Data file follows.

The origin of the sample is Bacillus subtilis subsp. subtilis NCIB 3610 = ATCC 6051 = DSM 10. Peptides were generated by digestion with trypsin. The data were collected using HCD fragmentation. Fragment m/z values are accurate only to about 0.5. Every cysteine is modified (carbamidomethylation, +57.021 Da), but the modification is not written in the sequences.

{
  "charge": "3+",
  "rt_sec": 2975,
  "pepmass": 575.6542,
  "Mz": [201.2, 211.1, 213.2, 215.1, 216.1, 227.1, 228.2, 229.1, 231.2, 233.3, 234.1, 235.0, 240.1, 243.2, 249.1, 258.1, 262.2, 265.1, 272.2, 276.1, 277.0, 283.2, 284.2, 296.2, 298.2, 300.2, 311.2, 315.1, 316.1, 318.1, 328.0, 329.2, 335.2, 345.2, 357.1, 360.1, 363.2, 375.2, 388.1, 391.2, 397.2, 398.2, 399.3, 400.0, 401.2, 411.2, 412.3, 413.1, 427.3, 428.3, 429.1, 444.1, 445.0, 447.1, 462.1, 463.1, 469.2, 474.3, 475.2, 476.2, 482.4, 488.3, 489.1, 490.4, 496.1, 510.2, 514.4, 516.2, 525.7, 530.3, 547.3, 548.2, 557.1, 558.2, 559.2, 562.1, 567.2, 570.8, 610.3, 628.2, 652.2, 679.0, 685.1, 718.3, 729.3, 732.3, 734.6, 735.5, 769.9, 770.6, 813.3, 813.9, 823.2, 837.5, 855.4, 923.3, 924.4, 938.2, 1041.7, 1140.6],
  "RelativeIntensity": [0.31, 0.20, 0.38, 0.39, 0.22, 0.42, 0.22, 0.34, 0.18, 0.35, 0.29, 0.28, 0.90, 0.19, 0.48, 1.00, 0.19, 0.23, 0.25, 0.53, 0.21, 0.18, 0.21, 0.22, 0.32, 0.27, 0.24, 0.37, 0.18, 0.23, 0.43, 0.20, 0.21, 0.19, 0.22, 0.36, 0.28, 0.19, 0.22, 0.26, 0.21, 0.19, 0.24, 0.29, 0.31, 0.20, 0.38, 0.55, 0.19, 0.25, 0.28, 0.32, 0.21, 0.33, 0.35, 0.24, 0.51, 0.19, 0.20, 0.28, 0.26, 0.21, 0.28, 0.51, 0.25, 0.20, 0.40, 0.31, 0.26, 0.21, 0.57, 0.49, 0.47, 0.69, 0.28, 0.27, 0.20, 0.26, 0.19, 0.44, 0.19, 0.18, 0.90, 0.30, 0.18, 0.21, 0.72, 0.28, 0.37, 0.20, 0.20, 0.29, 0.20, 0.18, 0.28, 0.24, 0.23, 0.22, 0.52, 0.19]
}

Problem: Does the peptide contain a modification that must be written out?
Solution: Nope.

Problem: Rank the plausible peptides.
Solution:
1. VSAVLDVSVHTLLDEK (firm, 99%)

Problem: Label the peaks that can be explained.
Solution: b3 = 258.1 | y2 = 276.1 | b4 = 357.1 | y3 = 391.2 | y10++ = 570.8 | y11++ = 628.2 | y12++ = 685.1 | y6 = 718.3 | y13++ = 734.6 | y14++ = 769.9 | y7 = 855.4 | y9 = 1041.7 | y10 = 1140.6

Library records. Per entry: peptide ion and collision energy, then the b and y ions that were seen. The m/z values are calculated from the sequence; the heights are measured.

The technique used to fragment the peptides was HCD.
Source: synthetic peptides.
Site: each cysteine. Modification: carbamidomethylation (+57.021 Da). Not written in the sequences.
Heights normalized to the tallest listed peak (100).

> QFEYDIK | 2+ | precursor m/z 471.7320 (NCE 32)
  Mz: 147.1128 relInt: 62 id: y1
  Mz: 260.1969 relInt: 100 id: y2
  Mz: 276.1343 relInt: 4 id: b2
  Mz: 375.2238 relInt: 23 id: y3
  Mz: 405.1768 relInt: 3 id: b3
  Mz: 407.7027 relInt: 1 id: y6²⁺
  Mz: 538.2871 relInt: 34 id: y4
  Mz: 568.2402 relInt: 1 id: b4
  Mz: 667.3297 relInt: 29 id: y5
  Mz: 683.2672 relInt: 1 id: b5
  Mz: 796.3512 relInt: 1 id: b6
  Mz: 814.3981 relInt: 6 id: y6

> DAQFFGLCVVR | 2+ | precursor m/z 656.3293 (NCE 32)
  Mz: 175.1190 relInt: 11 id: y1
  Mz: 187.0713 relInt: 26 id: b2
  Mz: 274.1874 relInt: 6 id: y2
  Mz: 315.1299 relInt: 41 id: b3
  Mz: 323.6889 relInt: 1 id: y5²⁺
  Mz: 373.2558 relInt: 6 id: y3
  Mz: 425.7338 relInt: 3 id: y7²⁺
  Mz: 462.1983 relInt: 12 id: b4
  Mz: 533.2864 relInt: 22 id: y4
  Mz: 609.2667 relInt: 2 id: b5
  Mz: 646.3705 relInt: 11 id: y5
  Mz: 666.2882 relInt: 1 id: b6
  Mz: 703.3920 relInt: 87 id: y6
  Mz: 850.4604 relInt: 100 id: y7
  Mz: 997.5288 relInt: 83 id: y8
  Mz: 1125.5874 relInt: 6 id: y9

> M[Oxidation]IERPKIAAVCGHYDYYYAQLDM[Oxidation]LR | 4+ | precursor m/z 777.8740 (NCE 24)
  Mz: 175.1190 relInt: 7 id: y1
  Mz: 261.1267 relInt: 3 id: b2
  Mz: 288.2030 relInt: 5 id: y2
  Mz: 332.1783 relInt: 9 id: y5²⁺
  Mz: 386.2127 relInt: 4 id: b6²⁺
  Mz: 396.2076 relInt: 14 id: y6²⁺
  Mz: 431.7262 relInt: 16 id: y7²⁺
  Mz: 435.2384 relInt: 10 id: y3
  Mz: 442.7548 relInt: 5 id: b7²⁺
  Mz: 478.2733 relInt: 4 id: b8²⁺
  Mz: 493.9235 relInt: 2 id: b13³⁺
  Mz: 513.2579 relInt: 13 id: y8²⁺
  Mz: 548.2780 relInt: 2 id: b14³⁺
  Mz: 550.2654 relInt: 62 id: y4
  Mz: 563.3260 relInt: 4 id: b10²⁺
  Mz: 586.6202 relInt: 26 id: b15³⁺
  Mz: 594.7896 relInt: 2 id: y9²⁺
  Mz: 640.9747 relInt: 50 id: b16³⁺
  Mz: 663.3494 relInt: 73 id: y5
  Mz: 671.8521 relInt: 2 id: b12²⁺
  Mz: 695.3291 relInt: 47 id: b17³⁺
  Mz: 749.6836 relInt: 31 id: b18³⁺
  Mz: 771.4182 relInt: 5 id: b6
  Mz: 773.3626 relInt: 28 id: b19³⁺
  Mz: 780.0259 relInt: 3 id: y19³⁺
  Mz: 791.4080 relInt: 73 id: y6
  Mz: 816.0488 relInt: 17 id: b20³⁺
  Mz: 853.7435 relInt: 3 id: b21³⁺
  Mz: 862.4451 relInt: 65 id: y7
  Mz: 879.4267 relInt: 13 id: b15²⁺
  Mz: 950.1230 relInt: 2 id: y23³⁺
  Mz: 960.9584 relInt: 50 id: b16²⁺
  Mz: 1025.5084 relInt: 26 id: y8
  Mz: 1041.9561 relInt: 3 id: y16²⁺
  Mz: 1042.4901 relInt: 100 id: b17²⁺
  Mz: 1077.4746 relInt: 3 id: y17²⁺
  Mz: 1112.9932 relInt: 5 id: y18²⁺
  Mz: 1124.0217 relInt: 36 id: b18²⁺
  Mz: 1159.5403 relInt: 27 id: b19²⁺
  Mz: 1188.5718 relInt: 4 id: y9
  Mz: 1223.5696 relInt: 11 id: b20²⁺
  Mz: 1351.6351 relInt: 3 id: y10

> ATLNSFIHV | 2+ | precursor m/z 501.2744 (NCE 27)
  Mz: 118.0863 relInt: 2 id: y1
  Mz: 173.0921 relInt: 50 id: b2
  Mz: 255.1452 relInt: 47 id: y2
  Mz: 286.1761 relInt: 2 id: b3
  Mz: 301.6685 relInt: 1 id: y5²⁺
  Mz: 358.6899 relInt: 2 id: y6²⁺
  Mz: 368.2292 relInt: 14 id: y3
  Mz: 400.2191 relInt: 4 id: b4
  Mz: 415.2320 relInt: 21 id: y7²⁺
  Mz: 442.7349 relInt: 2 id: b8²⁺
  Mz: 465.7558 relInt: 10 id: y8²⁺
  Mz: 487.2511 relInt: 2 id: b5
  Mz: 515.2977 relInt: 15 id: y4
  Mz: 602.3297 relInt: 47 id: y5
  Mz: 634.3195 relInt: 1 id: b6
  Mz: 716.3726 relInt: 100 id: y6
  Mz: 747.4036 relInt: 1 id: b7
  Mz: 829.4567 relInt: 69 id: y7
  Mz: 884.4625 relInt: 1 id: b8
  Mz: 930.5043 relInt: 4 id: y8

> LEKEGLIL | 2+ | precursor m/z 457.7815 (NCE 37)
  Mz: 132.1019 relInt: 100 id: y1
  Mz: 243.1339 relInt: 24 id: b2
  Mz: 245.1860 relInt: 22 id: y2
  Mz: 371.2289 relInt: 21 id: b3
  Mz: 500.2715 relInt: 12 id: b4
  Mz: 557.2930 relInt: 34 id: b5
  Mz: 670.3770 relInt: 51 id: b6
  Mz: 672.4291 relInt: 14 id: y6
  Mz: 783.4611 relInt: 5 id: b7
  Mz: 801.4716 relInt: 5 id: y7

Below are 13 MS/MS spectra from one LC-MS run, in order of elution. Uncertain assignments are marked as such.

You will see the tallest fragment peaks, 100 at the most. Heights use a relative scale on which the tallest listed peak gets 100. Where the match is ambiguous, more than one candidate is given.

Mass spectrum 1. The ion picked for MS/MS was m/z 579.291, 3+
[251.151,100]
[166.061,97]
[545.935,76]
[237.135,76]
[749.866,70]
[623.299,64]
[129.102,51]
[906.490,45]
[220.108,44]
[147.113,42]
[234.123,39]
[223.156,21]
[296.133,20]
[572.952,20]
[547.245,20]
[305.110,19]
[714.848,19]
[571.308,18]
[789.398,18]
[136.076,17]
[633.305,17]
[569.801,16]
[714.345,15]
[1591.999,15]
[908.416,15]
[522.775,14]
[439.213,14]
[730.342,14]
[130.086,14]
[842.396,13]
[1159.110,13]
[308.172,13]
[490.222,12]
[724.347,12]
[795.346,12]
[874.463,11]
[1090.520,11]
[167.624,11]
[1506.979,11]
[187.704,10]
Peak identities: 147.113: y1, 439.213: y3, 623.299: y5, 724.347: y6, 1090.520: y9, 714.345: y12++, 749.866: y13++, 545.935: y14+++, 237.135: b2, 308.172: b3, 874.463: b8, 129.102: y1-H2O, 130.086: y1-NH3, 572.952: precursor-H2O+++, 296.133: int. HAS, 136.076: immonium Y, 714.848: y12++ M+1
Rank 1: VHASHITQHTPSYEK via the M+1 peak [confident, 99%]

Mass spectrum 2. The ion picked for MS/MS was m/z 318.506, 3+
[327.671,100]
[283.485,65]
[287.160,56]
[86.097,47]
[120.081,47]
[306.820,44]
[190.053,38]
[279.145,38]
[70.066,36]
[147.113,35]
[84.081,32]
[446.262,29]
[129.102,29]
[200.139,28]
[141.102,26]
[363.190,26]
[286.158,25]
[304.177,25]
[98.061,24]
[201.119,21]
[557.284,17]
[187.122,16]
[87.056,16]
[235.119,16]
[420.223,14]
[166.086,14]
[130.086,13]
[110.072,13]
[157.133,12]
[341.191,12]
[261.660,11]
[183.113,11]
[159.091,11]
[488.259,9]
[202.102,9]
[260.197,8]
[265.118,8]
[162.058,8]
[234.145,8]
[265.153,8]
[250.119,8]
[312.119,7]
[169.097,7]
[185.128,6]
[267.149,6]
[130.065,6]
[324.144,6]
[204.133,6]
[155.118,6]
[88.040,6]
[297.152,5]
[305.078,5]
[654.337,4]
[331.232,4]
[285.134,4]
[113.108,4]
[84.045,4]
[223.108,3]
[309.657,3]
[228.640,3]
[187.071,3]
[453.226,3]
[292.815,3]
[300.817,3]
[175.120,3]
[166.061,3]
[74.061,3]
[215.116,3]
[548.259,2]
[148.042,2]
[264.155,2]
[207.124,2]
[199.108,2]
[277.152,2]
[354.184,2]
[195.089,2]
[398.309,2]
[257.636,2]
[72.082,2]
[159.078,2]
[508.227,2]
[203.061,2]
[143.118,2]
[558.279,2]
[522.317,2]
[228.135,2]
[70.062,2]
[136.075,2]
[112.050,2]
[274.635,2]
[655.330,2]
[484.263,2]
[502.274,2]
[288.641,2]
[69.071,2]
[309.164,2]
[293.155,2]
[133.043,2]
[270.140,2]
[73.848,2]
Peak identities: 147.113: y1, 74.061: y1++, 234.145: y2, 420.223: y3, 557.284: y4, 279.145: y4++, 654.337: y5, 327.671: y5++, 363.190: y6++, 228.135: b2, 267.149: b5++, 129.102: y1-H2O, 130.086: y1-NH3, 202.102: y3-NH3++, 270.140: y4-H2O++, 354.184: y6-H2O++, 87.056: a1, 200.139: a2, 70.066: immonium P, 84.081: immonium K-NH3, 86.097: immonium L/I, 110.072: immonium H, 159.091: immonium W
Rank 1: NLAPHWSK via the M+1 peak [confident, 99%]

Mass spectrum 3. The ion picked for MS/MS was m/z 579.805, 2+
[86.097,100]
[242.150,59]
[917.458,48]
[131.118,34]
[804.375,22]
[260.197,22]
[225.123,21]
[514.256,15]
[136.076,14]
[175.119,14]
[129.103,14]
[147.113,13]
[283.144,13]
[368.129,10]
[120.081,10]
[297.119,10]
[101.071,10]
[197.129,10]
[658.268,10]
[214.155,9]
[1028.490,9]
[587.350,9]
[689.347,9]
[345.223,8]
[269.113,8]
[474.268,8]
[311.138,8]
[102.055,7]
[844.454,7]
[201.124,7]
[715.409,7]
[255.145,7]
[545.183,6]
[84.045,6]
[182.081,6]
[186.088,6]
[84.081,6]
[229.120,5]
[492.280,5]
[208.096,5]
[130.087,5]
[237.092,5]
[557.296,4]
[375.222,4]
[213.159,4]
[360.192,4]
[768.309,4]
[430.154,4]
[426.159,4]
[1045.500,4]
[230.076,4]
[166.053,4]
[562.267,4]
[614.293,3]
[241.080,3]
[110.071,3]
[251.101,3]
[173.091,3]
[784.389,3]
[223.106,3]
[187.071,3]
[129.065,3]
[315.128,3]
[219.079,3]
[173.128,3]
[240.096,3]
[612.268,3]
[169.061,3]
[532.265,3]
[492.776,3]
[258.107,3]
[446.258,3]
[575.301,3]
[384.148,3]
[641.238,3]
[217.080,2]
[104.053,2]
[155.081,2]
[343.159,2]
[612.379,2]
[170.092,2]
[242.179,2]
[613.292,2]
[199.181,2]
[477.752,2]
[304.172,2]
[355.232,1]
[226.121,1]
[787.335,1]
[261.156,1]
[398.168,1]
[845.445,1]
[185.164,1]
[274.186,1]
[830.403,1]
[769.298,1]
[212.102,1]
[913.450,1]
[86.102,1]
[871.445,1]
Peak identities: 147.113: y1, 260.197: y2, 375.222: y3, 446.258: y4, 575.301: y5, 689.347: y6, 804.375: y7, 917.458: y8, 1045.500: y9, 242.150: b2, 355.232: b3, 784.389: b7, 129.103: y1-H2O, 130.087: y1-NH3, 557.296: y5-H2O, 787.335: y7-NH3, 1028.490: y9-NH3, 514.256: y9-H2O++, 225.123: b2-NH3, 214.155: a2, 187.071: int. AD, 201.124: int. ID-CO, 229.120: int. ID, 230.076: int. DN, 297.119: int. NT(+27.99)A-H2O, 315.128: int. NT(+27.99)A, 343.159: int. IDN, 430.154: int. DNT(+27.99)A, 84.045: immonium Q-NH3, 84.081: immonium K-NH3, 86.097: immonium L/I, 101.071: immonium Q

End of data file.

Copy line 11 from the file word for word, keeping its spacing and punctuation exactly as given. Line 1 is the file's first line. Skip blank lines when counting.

Problem: Rank the plausible peptides.